One of the mandatory activities in preparation for your trip to the Dolomites is to read or ask advice from those who have already been to the Pale Mountains. After all, they already know what it costs and how to save. A former traveler, and even more so a local is a treasure trove of information. Travelers and locals know many times more than the managers of travel agencies, especially outside of the Dolomites.

Of course, in 2020 it will be easier to find a contact online. You can search for groups on Facebook (e.g. Dolomitici), contact one or two bloggers (blogger one, blogger two), find people close in the spirit in communities of popular hiking and cycling applications like Windy.app, Komoot, All Trails or Strava, write to someone in a personal email (I don’t mind).

Do not know a language? It is not a barrier. Use the Deepl online translator. It translates many times better than Google.

In other words, if you want to save money, be open, polite, and do not hesitate to communicate with other travelers and locals before the trip, and continue on the spot.

Even after the 7 years of hiking in my home mountains of Pale di San Martino in the Dolomites I look for advice before every new trip © Irina Kudres
Even after the 7 years of hiking in my home mountains of Pale di San Martino in the Dolomites I look for advice before every new trip © Irina Kudres

5. Learn at Least a Bit of Italian Language

An online translator like Deeple and grammar tool like Grammarly are a great help in virtual written communication. With its help, you can communicate quite successfully at a distance without knowing the local language. But it is almost useless in the real world. So before you travel to the Dolomites on budget, be sure to learn a couple of words and phrases in Italian. (Oh, yes, I forgot to say that the locals almost do not speak English.) I use Lingualeo and Easy 10 for iOS apps.

At the same time, every time and everywhere locals appreciate it when a foreigner speaks their language, even with very limited vocabulary and grammatical errors. They like what you are trying to do, they are interested in seeing how you do it. Sincerely.

From local people, you can find information that is not on the Internet. I believe that in 2020 the most valuable knowledge and experience are still passed on from mouth to mouth, as it was centuries ago.

Plus you will save not only money but also time to translate information. You see an inscription that some buses will not come at the right time — and you immediately understand it in Italian. But more importantly, you can easily find new friends in the country. A real friend is always better than by correspondence.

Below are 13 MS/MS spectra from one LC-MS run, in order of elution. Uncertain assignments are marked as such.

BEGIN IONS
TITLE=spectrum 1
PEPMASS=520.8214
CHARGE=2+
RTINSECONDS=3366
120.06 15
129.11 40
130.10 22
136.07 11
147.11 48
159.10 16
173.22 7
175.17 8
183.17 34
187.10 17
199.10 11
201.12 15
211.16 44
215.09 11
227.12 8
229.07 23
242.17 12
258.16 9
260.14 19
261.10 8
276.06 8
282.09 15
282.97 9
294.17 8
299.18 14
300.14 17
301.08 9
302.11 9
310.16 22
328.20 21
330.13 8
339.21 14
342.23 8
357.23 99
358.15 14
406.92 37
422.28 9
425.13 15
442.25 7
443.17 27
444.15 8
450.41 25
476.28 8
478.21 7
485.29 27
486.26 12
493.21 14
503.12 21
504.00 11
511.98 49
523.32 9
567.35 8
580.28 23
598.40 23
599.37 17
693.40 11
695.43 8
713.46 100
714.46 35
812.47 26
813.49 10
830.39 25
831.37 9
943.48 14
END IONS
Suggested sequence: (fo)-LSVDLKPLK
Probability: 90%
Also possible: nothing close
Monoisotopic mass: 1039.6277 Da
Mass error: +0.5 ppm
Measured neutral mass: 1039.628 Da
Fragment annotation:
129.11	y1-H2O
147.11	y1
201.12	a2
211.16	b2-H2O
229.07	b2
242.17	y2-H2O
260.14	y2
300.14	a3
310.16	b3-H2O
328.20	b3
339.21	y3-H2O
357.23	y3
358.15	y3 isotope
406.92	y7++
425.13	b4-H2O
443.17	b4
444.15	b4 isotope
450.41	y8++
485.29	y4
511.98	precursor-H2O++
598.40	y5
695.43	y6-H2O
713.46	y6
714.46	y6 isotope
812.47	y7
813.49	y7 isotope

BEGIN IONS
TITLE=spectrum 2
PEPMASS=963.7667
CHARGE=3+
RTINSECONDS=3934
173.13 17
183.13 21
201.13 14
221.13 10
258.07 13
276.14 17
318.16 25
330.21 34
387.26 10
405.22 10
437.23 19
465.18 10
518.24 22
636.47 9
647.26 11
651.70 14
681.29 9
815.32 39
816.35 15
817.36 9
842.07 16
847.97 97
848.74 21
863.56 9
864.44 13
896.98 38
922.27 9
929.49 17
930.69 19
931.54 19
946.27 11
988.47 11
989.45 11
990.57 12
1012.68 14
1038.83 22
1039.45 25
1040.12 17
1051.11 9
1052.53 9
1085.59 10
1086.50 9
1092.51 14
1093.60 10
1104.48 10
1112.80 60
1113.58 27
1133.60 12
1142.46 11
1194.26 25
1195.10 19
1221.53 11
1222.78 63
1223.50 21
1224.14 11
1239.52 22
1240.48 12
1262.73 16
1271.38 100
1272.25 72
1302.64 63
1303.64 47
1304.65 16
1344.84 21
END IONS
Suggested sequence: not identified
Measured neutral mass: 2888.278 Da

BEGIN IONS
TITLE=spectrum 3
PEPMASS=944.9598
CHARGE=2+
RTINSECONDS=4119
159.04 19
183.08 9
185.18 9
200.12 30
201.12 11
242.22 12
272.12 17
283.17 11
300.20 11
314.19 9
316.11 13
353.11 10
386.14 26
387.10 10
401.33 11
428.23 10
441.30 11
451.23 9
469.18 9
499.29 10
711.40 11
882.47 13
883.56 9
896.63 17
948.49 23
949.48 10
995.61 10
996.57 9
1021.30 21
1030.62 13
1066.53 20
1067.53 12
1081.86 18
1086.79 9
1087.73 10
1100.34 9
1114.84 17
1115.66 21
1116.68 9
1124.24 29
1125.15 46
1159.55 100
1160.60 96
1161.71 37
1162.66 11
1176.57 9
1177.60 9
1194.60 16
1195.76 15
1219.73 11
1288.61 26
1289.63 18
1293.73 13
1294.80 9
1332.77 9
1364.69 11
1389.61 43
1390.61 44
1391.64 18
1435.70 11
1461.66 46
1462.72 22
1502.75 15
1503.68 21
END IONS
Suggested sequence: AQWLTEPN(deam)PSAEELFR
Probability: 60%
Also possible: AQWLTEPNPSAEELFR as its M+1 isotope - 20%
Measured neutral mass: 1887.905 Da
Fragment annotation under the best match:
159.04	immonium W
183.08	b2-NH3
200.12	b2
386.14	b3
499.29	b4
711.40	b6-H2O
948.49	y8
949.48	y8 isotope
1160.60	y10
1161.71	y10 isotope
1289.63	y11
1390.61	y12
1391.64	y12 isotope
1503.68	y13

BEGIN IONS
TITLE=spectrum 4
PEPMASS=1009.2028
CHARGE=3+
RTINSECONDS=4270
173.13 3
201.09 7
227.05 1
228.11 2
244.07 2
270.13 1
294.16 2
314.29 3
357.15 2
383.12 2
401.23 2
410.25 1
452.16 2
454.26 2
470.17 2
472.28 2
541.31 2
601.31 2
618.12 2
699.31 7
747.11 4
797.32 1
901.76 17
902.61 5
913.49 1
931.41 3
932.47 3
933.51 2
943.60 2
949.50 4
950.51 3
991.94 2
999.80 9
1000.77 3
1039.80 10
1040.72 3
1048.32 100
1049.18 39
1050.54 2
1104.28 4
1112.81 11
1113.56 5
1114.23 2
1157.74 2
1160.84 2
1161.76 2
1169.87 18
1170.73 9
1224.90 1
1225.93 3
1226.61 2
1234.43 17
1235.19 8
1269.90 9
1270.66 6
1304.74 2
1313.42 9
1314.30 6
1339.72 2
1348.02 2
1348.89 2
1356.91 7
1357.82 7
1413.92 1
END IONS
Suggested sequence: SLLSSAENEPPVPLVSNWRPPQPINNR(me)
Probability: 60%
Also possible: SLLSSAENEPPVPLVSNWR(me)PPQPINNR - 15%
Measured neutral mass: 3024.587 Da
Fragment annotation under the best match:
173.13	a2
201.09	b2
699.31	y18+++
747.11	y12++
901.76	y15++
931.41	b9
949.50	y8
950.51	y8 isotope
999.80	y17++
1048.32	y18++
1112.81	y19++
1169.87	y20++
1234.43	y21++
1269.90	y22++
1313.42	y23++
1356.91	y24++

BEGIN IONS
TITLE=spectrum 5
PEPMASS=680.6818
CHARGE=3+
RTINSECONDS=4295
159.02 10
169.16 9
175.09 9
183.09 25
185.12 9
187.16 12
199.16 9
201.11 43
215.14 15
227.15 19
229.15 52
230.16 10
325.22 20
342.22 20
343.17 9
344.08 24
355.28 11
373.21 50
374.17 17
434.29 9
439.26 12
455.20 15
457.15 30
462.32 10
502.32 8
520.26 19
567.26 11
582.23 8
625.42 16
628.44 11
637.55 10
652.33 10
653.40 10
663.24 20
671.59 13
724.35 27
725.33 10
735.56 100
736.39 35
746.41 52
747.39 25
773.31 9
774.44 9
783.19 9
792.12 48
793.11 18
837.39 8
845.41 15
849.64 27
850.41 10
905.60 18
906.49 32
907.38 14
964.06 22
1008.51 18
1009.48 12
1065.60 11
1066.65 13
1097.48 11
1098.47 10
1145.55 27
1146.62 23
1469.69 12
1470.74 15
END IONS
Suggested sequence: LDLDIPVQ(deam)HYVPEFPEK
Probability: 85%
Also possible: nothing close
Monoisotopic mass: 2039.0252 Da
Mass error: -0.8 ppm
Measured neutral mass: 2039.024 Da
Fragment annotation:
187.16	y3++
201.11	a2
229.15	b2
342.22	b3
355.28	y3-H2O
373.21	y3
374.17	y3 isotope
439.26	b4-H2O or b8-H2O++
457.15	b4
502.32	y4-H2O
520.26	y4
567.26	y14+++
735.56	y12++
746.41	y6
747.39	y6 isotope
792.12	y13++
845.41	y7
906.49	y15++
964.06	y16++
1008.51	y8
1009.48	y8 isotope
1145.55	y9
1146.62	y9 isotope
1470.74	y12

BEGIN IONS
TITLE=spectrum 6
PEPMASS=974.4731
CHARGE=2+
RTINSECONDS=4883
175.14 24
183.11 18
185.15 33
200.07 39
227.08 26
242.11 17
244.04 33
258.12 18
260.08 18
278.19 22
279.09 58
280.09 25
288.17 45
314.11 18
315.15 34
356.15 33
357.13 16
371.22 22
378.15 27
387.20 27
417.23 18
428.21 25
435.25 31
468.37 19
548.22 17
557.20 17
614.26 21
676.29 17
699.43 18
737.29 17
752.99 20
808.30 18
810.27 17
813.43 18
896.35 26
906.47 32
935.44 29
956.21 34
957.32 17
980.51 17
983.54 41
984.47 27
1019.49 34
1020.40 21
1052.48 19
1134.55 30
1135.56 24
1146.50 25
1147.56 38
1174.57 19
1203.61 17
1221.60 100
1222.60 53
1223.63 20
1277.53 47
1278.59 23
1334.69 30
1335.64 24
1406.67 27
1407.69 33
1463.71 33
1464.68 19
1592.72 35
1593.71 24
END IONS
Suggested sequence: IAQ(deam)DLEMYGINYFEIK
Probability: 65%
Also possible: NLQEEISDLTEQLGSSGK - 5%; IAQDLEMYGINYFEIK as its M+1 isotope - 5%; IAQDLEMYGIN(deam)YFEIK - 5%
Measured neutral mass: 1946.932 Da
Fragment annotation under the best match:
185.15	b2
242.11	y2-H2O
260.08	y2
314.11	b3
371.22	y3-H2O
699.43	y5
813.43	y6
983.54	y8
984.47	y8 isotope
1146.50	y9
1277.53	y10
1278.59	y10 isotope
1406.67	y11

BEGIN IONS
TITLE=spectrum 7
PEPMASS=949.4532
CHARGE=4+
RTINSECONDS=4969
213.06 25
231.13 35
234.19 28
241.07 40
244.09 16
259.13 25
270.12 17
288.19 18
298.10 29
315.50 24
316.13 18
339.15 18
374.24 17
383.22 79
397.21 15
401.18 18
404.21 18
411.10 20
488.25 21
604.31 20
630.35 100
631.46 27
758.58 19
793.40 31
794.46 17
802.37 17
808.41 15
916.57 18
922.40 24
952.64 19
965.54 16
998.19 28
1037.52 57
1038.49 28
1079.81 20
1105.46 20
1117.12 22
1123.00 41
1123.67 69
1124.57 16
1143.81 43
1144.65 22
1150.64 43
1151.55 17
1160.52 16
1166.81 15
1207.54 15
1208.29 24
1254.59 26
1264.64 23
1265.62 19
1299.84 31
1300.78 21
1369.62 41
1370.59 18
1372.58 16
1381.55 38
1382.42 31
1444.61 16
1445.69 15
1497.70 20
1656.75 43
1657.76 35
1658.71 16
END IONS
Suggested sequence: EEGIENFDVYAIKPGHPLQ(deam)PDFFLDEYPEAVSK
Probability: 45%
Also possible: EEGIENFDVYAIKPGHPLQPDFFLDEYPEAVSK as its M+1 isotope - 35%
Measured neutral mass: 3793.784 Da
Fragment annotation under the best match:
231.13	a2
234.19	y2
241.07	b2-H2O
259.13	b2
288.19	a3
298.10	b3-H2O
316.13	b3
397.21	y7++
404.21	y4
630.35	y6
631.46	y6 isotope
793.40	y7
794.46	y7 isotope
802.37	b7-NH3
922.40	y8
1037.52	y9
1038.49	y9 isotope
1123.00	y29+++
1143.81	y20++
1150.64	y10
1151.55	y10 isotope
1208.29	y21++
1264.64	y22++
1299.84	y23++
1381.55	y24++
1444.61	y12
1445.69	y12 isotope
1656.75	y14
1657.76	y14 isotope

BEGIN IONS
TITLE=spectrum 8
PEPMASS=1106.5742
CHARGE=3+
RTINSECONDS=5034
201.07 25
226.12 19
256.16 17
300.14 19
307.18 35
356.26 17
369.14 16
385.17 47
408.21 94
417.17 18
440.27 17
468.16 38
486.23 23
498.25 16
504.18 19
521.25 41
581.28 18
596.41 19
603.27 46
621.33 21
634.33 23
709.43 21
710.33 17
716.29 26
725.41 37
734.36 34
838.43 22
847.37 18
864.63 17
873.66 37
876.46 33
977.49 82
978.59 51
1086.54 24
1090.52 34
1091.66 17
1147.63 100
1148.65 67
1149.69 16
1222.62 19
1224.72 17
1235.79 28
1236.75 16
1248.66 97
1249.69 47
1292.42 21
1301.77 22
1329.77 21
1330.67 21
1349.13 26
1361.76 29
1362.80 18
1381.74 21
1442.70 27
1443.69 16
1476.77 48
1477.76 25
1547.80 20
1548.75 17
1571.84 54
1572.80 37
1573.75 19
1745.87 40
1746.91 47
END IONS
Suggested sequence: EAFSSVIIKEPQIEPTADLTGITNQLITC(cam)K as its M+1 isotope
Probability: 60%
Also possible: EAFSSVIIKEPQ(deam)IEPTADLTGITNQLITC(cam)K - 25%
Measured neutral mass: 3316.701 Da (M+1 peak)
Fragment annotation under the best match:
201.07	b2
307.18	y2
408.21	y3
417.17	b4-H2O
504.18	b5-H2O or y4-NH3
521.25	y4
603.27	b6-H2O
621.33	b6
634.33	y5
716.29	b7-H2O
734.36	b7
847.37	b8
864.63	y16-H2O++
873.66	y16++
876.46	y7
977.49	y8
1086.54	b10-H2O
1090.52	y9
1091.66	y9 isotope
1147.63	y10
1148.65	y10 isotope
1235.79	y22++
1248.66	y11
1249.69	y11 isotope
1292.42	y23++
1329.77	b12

6. Choose Low-season for Traveling to the Dolomites on a Budget

Everywhere in the world, there are two tourist seasons: they are called “high” and “low”. The season time can be different, depending on the region, country, part of the world, and continent.

The high season is almost always summer (at sea), but in the case of the Dolomites, it is also winter, because it is one of the best places in the world for skiing and snowboarding. The summer season in the Dolomites lasts exactly three months: from mid-late June to mid-late September. Winter season — a little longer: from November-December to March-April (4-5 months) in different parts of the mountains.

In winter and summer the Dolomites attract the most tourists: the prices for almost all tourist services, except standard ones, are usually higher, although I do not notice a sharp jump in prices, as in the case of other countries where goods and services cost several times. Accordingly, in the low tourist season in the Dolomites, everything is a little cheaper, or there are discounts and sales in stores. The difference in prices also depends on the popularity of the place: it is clear that the more popular it is, the more expensive it is.

In both cases, we are talking about private companies. The cost of travel and other public services does not change from season.

Small ski resort Monte Avena, 1400 m, near the city of Feltre is another example of budget travel in the Dolomites. It has just a couple of slops, but it is inexpensive to do skiing © Ivan Kuznetsov
Small ski resort Monte Avena, 1400 m, near the city of Feltre is another example of budget travel in the Dolomites. It has just a couple of slops, but it is inexpensive to do skiing © Ivan Kuznetsov

7. Travel by Low-Cost Budget Airlines and Buses